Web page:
When the conflict ends, United Help Ukraine will turn their attention to supporting efforts to rebuild Ukraine. “Even if the war stops tomorrow, the devastation and the damage are beyond understanding,” Baydyuk said. “I’m sure Ukraine will get all of the support it needs, but it’s going to be a long, long effort to rebuild the country.”
‘What Country is Next?’
In anticipation of the invasion, United Help Ukraine started working to raise awareness in early January. Baydyuk expressed frustration that the international community didn’t do more to prevent the war in the first place.
“Even when Russia invaded, sanctions were slow to come,” she said. “The economy will slow down in Russia, but that time means that every single second, Ukrainian lives will perish.”
“If all of us stand together, we call our representatives, we demand certain things, our voices will be heard,” Baydyuk said. “If we don’t see the strong stance against Russia, what country is next?”
On the Ukrainian Border, NHS Alum Works to Improve Health Care Systems for Refugees
After fielding several requests from people interested in supporting humanitarian efforts in Ukraine, Helen Perry (NHS’18) was moved to post a general response on Facebook.
“I know everyone wants to help in Ukraine, and I truly believe that everybody can help,” she said. “But if you don’t have conflict experience, you should not be trying to inject yourself into the middle of Ukraine.”
As a global health consultant for NGOs, Perry sets up medical care in low resource areas and evaluates existing health care programs to identify gaps. She has worked in areas affected by conflict and natural disasters, including Iraq, parts of Mexico that are largely controlled by drug cartels, the Bahamas after Hurricane Dorian and most recently, the Ukrainian border with Poland and Romania.
“You can’t magically create a robust developed health care system in an underdeveloped country,” she said. “Instead, what I focus on is setting up networks that are sustainable, efficient and effective for the resources that are at hand.”
Refugees often struggle to navigate complex bureaucratic health care systems, and they’re less likely to speak up when they encounter problems, especially when they don’t speak the local language. Those challenges have a disproportionate impact on women and girls, who are higher risk for sexual violence and trafficking.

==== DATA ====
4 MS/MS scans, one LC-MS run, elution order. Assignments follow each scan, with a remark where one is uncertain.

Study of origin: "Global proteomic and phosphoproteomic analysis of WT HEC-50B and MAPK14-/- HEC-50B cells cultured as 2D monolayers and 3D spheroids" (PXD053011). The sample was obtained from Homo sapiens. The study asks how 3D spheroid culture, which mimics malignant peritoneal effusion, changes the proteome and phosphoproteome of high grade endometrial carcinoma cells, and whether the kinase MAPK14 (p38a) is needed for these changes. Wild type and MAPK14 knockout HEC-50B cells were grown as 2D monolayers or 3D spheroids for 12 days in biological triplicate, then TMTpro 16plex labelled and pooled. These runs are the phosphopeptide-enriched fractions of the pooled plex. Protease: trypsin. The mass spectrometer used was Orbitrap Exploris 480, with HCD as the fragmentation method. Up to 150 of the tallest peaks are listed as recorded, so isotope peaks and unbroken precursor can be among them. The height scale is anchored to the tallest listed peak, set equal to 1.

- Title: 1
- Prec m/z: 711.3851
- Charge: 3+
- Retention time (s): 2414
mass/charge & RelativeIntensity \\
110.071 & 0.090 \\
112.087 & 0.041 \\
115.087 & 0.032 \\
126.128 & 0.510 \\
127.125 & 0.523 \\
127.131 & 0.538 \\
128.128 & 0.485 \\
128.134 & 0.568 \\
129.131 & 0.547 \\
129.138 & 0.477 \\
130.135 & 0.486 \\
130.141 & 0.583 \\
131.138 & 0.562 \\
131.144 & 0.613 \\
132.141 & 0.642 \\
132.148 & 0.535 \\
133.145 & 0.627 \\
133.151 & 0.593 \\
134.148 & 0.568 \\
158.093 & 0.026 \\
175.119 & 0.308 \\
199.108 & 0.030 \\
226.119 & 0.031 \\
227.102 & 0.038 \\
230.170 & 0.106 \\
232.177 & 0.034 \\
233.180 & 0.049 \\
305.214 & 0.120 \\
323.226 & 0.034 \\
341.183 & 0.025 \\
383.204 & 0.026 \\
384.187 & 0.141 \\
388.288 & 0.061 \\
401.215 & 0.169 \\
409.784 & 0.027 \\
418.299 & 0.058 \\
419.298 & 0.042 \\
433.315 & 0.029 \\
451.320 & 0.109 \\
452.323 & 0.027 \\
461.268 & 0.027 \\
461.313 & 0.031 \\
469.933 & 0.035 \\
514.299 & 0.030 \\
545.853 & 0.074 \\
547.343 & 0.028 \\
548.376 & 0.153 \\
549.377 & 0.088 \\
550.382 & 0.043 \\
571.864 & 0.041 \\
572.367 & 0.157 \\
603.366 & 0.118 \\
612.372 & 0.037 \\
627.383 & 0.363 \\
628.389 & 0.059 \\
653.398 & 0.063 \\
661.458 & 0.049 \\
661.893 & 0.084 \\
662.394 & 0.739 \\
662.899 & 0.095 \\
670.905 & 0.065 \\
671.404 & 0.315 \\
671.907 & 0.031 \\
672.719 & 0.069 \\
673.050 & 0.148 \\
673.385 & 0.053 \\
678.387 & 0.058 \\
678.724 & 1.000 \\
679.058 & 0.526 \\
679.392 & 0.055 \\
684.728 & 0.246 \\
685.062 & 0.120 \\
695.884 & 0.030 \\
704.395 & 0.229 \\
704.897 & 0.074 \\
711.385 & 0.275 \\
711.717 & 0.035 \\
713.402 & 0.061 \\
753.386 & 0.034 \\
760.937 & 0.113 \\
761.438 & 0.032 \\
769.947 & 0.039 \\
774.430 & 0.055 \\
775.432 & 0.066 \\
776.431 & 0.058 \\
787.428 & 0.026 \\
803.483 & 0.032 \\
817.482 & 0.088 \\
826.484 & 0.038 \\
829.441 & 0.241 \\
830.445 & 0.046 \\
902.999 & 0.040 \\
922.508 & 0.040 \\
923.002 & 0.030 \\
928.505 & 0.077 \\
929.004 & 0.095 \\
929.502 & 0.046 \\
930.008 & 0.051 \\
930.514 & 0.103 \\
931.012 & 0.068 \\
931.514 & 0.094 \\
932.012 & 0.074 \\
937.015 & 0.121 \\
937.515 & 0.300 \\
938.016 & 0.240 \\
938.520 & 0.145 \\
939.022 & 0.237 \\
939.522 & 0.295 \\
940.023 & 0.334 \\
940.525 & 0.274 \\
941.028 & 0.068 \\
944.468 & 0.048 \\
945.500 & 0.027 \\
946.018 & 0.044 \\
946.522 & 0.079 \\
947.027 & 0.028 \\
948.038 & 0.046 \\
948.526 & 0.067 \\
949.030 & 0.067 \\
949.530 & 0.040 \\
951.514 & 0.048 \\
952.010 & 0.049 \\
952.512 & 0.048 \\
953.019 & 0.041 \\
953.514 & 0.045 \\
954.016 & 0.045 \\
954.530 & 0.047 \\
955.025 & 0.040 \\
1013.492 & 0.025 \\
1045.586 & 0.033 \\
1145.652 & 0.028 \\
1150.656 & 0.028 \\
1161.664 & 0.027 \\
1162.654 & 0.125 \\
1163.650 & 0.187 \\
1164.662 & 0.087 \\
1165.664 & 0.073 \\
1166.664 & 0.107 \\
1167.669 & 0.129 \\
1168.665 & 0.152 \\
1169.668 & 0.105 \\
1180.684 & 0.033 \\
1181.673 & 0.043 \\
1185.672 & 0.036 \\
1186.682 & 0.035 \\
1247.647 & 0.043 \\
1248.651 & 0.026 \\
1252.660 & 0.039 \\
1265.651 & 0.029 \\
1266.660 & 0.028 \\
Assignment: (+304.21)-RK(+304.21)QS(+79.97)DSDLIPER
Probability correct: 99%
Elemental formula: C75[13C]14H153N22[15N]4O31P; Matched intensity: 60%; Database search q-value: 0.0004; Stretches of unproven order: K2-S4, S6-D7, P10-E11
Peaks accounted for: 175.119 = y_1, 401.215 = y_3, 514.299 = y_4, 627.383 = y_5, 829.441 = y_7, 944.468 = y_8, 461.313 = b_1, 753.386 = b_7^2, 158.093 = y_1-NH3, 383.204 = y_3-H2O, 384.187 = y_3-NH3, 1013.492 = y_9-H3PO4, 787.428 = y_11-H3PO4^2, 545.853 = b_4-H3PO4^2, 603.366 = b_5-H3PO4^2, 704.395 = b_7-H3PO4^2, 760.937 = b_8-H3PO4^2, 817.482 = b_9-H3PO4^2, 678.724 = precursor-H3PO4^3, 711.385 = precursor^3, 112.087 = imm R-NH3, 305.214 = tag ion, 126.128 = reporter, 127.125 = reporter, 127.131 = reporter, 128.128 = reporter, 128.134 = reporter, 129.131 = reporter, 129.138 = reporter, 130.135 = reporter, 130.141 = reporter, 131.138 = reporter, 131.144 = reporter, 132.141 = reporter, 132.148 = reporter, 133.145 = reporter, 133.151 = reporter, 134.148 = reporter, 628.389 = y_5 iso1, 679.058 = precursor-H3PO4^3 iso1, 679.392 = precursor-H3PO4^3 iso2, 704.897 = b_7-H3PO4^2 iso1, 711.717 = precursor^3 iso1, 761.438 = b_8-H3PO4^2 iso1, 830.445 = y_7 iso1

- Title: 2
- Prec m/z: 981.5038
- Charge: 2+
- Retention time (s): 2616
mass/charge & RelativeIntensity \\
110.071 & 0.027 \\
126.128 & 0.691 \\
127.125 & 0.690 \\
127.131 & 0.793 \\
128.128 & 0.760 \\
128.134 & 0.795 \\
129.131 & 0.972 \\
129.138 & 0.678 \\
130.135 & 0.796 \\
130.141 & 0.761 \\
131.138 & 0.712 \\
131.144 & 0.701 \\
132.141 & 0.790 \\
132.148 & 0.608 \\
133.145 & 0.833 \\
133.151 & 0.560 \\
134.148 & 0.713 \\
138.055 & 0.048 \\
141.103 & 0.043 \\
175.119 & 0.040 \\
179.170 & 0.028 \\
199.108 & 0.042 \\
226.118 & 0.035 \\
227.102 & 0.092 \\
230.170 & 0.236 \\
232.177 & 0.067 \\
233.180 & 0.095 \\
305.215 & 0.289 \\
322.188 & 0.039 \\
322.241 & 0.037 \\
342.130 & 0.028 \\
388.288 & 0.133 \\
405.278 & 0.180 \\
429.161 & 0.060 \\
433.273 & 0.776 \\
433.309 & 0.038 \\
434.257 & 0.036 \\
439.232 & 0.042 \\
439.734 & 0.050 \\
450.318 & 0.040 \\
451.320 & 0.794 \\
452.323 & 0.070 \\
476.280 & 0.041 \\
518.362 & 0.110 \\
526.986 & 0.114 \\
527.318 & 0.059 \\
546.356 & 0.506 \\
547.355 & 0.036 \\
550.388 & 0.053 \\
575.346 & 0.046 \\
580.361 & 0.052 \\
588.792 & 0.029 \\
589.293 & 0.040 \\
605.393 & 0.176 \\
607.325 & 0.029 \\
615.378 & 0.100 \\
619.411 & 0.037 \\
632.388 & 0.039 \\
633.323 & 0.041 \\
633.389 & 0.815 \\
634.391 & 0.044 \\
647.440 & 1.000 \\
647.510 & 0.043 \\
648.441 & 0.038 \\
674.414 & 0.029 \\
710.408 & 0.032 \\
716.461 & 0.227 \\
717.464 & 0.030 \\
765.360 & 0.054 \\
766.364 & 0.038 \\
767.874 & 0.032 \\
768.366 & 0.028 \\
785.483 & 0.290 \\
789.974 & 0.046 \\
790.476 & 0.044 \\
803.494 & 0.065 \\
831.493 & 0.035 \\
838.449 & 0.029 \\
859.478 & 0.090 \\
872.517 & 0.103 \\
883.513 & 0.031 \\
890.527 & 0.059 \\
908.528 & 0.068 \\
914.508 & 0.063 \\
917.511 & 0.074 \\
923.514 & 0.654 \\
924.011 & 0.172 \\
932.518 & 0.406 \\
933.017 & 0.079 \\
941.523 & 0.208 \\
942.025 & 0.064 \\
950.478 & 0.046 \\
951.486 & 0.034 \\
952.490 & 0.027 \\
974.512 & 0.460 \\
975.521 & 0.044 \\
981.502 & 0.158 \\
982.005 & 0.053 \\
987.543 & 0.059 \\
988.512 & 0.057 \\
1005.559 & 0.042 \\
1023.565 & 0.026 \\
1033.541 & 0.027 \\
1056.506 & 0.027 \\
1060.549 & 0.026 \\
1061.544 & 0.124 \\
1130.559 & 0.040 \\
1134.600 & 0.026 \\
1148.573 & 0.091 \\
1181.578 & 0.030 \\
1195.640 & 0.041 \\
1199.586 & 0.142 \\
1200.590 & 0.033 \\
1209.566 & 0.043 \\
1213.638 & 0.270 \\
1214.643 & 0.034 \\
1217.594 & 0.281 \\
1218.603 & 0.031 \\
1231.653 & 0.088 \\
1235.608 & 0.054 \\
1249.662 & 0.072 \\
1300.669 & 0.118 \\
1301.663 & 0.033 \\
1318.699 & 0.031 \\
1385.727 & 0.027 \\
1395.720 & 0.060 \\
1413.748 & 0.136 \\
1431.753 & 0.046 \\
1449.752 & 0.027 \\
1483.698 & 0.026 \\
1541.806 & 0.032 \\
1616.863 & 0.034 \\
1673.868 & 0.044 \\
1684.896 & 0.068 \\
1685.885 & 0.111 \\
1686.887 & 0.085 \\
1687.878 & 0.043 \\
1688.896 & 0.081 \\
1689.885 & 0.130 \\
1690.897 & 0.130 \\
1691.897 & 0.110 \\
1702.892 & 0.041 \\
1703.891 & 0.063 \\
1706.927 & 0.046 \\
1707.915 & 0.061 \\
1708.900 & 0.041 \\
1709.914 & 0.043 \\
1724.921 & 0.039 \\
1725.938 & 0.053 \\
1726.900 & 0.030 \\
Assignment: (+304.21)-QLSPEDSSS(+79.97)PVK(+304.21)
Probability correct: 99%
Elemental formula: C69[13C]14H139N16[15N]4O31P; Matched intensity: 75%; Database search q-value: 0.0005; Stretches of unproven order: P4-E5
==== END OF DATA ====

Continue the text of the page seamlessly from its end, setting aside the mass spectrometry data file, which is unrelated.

“Access to health care, particularly for women and girls, is lacking,” Perry said. “We know that in a conflict that rates of rape and sexual assault increase significantly, but rates of reporting go down, because who do you call?”
Lessons Learned at Georgetown
The majority of medical research subjects are white men, so research findings may have limited relevance for Perry’s patients. She credited Georgetown with teaching her how to think critically about research. “That’s one thing that I really thank Georgetown for, is making me a critical thinker and helping me think outside the box,” she said.
Perry was also grateful for the ethics training she received at Georgetown. “I loved my ethics course, because the examples were very real,” she said. “The instructor who led it was very open to discussion, and in my time in public health, I have run into some very challenging ethical dilemmas where you really have to have a solid understanding of what your ethical compass is.”
Having an education grounded in ethics helped Perry walk away from jobs with organizations that were acting unethically, giving her time to reprioritize and refocus. “It’s allowed me to come back as a better professional to help people who need it,” she said.